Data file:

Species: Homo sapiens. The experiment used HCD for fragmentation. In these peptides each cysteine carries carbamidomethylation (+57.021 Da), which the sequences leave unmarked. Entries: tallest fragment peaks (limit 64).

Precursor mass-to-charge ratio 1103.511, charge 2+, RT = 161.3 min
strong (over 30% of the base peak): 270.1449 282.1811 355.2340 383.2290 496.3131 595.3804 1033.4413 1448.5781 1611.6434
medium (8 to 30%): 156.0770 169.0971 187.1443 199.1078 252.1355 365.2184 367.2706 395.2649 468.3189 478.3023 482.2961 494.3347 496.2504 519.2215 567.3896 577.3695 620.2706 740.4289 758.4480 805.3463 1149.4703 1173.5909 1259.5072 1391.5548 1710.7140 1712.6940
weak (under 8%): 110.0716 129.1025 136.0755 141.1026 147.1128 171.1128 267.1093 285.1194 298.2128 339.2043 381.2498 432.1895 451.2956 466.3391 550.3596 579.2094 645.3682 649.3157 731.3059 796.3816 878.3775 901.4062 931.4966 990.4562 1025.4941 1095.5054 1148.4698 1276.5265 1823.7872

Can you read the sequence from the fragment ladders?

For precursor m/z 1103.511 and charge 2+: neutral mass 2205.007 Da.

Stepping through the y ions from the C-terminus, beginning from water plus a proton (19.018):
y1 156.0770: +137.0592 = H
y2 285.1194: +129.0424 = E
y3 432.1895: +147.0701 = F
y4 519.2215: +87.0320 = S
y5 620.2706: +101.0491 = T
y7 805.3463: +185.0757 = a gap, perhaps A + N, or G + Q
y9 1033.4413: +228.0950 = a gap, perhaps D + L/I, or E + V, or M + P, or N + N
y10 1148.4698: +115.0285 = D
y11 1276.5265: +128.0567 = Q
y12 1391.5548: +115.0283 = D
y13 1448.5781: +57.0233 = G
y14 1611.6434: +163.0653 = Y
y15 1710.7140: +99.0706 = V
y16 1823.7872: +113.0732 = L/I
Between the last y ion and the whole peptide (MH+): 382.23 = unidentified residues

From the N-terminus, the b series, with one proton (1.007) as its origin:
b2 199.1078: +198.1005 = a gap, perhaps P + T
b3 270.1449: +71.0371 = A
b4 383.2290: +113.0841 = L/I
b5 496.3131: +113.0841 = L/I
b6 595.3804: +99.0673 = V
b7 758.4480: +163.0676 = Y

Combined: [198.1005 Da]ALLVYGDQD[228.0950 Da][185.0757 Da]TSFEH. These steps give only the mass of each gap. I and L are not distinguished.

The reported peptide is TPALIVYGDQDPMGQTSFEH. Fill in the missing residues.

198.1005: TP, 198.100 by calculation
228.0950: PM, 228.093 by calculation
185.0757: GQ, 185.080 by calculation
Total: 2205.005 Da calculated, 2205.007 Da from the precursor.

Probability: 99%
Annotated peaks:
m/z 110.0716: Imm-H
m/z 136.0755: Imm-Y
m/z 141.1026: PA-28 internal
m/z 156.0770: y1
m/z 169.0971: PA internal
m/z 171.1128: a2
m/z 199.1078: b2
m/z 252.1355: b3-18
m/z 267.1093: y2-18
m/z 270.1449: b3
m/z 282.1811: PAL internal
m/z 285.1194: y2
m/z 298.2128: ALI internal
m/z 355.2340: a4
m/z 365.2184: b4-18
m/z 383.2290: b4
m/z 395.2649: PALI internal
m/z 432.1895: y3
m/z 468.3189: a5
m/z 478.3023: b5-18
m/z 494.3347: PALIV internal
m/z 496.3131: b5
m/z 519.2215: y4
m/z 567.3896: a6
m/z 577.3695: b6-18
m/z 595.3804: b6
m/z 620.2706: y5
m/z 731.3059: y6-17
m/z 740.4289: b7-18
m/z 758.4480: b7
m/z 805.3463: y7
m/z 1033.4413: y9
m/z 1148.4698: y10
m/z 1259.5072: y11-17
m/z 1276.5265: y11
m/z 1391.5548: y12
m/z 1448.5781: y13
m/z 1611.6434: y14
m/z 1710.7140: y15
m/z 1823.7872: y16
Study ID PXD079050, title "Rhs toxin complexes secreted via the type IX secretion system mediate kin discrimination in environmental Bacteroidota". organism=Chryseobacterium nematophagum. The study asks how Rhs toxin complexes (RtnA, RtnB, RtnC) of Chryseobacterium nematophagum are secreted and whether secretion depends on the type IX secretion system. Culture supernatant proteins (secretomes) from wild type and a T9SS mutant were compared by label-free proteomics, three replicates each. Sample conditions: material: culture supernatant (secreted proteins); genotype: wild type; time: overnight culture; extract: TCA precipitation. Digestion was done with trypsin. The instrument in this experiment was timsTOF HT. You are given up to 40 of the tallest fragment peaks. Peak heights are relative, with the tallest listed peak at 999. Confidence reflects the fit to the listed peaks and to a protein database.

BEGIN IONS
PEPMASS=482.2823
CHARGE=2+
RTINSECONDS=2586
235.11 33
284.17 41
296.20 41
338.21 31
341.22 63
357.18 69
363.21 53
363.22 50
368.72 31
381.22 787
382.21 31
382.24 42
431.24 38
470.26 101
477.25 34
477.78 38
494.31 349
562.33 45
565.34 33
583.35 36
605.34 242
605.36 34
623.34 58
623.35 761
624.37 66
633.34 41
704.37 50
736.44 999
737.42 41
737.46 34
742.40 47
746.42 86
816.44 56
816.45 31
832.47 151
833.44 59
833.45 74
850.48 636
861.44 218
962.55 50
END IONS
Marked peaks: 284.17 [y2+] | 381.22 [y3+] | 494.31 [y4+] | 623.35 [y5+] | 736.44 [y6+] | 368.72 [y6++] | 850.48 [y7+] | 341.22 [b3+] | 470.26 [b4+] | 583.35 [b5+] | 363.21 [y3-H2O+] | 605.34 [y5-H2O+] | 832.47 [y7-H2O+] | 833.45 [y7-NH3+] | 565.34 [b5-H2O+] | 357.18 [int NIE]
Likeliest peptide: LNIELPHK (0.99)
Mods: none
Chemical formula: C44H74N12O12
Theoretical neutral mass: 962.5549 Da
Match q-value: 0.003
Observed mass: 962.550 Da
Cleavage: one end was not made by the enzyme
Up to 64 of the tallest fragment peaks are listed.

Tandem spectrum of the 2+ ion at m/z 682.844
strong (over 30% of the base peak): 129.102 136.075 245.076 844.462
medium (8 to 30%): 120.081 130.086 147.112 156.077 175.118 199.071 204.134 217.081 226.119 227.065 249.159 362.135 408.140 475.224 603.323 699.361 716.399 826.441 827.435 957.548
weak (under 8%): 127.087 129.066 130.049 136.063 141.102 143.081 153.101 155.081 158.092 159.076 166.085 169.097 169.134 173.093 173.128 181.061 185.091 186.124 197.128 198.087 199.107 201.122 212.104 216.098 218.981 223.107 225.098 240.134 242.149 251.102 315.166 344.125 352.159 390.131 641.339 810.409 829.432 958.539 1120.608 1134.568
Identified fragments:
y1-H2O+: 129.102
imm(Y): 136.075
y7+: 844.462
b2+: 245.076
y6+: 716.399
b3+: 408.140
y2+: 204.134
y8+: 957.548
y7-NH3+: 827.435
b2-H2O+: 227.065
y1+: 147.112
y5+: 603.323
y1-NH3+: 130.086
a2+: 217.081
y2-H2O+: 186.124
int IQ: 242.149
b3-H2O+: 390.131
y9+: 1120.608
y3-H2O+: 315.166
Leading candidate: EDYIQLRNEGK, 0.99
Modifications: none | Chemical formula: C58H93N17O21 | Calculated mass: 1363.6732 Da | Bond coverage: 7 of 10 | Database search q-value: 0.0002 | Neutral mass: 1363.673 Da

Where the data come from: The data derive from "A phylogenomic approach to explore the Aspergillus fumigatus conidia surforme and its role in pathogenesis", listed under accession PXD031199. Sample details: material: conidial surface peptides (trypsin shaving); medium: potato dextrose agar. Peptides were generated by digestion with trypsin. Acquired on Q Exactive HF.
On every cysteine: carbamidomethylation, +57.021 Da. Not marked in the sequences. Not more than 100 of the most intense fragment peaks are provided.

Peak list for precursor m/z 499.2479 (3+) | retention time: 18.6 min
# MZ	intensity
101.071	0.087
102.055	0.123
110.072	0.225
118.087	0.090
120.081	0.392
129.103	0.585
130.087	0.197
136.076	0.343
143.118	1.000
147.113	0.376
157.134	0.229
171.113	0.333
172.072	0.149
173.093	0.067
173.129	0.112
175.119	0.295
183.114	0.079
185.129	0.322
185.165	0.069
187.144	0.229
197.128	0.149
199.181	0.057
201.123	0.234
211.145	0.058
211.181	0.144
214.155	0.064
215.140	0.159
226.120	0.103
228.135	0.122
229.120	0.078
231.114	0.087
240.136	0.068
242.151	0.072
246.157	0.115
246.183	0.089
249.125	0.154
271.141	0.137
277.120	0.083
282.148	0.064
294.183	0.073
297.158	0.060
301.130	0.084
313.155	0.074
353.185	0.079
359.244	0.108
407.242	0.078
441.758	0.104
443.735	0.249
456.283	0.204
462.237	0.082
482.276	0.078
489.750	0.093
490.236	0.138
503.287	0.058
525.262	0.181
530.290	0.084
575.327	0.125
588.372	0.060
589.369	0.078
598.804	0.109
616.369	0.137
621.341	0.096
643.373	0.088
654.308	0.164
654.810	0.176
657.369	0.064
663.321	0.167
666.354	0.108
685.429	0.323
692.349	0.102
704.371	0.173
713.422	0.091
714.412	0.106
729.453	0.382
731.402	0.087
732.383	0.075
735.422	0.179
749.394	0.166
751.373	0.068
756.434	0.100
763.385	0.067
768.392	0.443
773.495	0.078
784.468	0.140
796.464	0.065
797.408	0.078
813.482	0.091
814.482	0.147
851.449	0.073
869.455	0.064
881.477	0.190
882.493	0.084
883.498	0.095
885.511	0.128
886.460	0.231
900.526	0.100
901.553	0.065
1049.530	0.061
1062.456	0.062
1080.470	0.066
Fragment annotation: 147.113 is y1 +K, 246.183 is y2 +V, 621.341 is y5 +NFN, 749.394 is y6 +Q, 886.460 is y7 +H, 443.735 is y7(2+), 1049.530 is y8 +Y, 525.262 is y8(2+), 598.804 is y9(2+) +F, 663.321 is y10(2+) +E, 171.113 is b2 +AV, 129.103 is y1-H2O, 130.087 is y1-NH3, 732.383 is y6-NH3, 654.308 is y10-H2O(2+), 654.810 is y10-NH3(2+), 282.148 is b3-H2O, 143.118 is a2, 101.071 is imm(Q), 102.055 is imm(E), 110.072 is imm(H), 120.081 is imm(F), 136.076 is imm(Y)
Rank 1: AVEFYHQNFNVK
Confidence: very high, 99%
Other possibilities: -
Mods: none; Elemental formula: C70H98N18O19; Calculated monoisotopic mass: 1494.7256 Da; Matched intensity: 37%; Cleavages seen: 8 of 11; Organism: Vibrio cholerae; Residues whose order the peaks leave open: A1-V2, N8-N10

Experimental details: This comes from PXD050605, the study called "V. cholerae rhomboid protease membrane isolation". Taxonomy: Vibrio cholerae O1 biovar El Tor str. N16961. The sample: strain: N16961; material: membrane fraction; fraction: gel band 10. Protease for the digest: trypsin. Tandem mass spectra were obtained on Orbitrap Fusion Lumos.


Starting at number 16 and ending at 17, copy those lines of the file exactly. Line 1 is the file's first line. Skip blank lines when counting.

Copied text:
y10 1148.4698: +115.0285 = D
y11 1276.5265: +128.0567 = Q